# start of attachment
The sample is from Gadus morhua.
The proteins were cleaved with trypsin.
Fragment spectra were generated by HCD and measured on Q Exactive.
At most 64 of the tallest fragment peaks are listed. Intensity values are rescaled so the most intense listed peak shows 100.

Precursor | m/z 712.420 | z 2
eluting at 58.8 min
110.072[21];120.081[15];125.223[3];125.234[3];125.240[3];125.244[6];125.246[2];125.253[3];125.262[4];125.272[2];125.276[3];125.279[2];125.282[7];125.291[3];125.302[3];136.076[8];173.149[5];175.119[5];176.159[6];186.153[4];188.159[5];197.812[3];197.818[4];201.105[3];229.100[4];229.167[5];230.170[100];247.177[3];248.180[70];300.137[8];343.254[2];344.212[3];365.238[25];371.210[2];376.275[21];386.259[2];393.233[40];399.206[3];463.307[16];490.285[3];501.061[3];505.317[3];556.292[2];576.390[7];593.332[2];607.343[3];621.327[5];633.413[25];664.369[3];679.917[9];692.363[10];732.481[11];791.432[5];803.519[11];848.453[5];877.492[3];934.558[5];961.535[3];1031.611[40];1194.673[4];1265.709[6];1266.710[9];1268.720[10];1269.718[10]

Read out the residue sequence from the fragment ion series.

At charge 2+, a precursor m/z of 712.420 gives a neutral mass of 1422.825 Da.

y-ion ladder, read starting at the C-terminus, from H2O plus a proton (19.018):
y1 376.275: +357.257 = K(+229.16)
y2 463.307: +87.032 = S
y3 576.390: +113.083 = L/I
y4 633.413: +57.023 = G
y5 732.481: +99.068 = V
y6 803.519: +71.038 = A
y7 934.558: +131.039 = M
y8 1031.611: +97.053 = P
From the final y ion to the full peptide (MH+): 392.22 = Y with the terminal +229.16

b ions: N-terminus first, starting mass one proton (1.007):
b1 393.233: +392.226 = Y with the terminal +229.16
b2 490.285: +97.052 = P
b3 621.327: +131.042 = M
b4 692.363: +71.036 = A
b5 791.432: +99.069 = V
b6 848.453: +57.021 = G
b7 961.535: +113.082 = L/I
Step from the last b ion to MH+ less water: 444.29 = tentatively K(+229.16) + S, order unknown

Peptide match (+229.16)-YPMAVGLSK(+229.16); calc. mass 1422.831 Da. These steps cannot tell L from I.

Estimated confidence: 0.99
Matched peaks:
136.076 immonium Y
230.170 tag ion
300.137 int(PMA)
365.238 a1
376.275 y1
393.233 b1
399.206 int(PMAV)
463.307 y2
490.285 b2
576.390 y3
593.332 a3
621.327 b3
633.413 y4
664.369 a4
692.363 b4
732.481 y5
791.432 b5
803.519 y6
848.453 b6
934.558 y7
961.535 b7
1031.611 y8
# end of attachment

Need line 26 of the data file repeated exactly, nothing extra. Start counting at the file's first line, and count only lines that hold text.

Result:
b6 848.453: +57.021 = G